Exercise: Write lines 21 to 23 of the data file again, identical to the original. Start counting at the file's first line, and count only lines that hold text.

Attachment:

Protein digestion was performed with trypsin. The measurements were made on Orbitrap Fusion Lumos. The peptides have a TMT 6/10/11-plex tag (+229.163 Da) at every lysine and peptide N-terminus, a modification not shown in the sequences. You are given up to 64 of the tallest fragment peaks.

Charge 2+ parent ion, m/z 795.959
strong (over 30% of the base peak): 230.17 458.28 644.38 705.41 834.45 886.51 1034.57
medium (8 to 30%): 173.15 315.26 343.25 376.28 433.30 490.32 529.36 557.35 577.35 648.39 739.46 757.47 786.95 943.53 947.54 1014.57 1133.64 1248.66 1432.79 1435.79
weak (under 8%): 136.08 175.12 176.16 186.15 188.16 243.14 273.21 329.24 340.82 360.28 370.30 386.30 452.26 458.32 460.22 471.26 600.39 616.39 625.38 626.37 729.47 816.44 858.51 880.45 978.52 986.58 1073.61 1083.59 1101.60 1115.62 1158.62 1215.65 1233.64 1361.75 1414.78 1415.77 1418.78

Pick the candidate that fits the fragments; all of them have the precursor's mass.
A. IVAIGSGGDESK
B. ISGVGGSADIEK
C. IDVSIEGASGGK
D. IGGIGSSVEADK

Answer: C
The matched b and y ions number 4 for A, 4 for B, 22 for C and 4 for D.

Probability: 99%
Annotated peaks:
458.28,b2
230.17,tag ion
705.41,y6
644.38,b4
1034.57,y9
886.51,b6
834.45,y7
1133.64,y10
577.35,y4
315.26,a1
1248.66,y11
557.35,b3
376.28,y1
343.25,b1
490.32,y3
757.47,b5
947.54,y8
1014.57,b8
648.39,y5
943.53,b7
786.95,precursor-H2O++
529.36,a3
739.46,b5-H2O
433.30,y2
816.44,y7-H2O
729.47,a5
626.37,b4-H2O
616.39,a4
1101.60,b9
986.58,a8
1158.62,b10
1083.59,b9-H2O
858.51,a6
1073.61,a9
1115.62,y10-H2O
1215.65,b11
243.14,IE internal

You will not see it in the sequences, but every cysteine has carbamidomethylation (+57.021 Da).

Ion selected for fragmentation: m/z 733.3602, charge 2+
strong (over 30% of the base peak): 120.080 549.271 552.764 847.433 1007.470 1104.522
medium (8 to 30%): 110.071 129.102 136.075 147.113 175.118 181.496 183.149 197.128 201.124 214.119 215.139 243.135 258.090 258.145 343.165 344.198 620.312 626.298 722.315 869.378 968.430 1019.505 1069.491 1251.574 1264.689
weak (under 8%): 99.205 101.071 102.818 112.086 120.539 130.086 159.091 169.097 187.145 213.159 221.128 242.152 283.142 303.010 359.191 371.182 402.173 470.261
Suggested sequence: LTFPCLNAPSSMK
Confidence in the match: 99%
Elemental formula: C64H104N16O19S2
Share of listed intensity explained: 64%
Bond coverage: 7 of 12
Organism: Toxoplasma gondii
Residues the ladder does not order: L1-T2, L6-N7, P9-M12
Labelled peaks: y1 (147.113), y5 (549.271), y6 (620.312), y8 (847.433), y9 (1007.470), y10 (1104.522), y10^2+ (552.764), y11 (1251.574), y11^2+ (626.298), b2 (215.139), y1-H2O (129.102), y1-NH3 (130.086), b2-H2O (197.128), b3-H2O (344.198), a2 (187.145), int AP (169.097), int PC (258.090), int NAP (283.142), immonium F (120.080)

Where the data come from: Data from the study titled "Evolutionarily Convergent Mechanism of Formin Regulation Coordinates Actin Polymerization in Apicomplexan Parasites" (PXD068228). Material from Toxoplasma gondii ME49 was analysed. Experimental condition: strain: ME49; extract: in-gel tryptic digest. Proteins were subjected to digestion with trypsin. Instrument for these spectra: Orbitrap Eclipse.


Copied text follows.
834.45,y7
1133.64,y10
577.35,y4